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The Web 2.0 Laundry List is Us/ing Me

I am in the one month scramble the jets mode to get ready for my Australian tour where I hope to avoid any street protesters nor tangle up anyone’s traffic with my motorcade.

I had put some thought around how to do a Web 2.0 workshop that is not the typical ed-tech geek approach of spraying the audience with a huge firehose of “cool stuff”, and hope they are still standing, breathing when it is done. My thought was to avoid hitting them with what I call the “Laundry List”, and got a great response when I previously asked for suggestions if I were to demo something less of a blast ray effect. So my aim was smaller, hoping for Small, Precious Web 2.0 Gems.

Heck, that was one of the most commented posts I ever did, and I picked up at least 5 new tools that had slid under my radar. So when I sat down to carve out the workshop materials on my wiki site, I realized I had more or less made up… another laundry list. Well, I had added some linked examples of things down with the tools, and quotes from the people who nominated them to hint at their possible use. I added a few of my selections of pet favorite tools

But it was basically a list.

In trying to avoid a laundry list, I had fallen into making one. Sigh.

So I tried a slight tweak. In the first draft, out of lack of any other reason, I had listed the ones in alphabetical order, which has in actuality, no real meaning. So I shuffled the desck, and tried to make some grouping more around function, Creating Visuals, Brainstorming, Contributing Content, Finding/Organizing Media, Communicate/Organize/Be Productive.

It feels a little better- the materials have now an Introduction, the Starter List (the meat of the workshop), and a set of More Places to Look. While this is loaded in a wiki, my approach for using a wiki here is these are the final materials, so I remain sole author on the wiki. When I ask people to contribute (e.g. to record their efforts), I send them to a second, open wiki, where they can create pages to add notes. This way, after the workshop, I can harvest the open wiki by combing through the recent changes.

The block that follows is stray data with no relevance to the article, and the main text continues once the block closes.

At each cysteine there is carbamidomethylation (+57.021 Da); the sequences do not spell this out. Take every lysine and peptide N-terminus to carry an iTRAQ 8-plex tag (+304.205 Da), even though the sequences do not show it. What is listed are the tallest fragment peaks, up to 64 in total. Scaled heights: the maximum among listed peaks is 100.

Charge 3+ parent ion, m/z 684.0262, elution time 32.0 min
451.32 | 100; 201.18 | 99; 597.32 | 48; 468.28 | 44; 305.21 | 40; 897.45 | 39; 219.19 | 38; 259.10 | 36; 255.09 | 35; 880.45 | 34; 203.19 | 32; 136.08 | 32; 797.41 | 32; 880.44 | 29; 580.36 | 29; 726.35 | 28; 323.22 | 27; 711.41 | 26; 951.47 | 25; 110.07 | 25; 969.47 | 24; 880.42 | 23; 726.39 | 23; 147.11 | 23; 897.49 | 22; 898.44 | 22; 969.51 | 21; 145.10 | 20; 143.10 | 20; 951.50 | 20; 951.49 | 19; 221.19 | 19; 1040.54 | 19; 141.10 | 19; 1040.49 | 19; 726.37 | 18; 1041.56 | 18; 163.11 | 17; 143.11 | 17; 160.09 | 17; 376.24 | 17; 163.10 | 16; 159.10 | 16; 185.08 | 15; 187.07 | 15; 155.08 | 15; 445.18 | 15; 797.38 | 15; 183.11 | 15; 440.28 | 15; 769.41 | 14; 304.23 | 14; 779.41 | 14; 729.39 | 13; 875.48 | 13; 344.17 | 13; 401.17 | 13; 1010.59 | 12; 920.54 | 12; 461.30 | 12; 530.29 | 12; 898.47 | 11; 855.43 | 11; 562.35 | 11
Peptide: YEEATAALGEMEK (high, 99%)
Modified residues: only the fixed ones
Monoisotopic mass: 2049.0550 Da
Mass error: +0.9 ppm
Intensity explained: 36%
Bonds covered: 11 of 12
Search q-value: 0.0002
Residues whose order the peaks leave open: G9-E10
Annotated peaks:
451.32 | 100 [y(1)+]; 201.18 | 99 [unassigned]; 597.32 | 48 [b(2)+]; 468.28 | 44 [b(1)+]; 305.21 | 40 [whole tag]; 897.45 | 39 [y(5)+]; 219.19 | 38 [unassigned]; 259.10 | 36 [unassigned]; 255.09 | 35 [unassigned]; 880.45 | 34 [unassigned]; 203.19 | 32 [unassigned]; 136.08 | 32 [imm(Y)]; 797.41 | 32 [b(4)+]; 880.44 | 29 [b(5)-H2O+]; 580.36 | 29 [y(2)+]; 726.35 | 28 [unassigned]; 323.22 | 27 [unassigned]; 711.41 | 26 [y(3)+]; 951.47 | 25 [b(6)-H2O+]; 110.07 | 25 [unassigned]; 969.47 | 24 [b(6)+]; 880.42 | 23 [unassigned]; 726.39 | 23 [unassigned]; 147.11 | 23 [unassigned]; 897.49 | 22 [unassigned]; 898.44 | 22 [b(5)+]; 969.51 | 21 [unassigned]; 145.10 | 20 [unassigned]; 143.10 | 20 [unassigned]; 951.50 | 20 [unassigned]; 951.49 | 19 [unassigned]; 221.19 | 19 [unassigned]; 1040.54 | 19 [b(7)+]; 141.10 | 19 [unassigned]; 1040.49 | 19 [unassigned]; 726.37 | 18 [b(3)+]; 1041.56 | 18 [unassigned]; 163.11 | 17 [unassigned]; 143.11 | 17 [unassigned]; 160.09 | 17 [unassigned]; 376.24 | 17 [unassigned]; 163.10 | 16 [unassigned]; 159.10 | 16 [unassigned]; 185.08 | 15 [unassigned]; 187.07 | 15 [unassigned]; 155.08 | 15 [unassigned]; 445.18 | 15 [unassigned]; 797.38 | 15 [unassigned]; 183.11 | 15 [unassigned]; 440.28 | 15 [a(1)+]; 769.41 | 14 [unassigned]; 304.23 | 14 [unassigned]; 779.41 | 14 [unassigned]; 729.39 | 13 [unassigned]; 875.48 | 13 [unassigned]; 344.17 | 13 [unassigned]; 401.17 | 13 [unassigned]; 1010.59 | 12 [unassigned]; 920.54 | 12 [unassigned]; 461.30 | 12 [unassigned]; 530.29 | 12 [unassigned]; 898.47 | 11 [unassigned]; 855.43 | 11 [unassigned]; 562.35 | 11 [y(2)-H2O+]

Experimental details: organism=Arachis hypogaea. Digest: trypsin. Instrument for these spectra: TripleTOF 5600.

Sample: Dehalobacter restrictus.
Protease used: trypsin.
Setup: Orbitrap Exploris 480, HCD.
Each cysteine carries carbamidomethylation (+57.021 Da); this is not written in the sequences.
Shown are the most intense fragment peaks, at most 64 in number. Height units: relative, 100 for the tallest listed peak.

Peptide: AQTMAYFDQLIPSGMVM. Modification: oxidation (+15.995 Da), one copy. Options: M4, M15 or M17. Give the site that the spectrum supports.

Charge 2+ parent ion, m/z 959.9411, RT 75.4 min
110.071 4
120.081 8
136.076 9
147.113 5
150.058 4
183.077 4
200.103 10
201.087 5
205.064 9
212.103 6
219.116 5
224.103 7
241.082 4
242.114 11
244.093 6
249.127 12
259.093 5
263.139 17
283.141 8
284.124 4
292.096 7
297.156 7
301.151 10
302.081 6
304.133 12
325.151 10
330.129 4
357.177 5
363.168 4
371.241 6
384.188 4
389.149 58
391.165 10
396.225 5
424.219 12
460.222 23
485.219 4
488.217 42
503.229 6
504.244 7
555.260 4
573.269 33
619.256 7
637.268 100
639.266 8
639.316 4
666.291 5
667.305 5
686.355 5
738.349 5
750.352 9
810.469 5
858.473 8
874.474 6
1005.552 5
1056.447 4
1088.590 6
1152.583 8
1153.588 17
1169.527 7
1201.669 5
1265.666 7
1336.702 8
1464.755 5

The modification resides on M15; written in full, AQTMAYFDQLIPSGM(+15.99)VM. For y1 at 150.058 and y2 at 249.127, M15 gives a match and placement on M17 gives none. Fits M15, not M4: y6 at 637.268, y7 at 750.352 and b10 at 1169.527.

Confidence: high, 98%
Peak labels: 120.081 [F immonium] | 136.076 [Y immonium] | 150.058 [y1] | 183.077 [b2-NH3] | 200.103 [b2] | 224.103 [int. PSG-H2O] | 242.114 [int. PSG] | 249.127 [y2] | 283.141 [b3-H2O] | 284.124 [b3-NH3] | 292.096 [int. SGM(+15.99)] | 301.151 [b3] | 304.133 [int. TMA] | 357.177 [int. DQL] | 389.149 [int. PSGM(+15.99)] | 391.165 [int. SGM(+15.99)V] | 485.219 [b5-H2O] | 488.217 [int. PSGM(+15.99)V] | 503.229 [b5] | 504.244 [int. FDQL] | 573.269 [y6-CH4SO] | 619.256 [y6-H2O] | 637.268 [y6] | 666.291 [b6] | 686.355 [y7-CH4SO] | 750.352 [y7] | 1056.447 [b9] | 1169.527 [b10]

To avoid the lag/hassle of having people create accounts in these sites, I have created a user name (and will share the password at the workshop), so people can jump right in.

And just for grins, I have tagged in delicious all the tools I listed as webgems This is rather coy, since in Tasmania, this web gem workshop will follow one on using tagging for organizing info. So if you want to toss a few more items on the laundry list, just tag ’em.

My goal is NOT to turn everyone into Web 2.0 Zombie Zealots, nor to say these are the things that will Make Your Life Better or Turn Your Students into Wide Eyed Learners… I am looking for that sweet spot, that magical moment, Curly’s “find that ONE thing” when someone in a workshop does something that is of perhaps small, but tangible, light bulb turning on value for them. It’s why I always include Spell With Flickr. It’s rather simple but does something with almost immediate eye ball widening joy.

And a larger goal is not to promote a tool for the sake of a tool, but if say, you spend some time interacting with a tool like gliffy (which I do think is spiffy). I am not claimng you must use such a tool, but while doing so, to implant in the back of your mind, the affordances it offers in terms of interface, connectivity to other tools, abilities to enable collaboration.

I am packing in my suitcase my worries about just coming all the way over the Pacific with a bag of hammers and powertools, when all are readily available in Australia. It’s always a bit of a guessing game to know where the audience’s interests, experiences are located. And if all fails, just yuck it up and let them have some fun.

The best thing in doing this, as more often than not, the presenter ends up learning a lot more than expected. From my feedback I came across Bubbl for brainstorming diagrams, Scribd for open document sharing (though a lot of less than showcase documents are in there), and while I knew of, and loved the name of Remember The Milk, it was the first time I had played RTM. It’s slick.

So I am hopeful this workshop is in the can, cause I have a bunch more to crank out.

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Profile Picture for Alan Levine aka CogDog
An early 90s builder of the web and blogging Alan Levine barks at on web storytelling (#ds106 #4life), photography, bending WordPress, and serendipity in the infinite internet river. He thinks it's weird to write about himself in the third person.


  1. Your materials look great. I had never heard of Emiy Chang’s eHub. I clicked on your link under “More Places to Look” and it led me to PC World’s Undiscovered Websites. You probably want to fix that.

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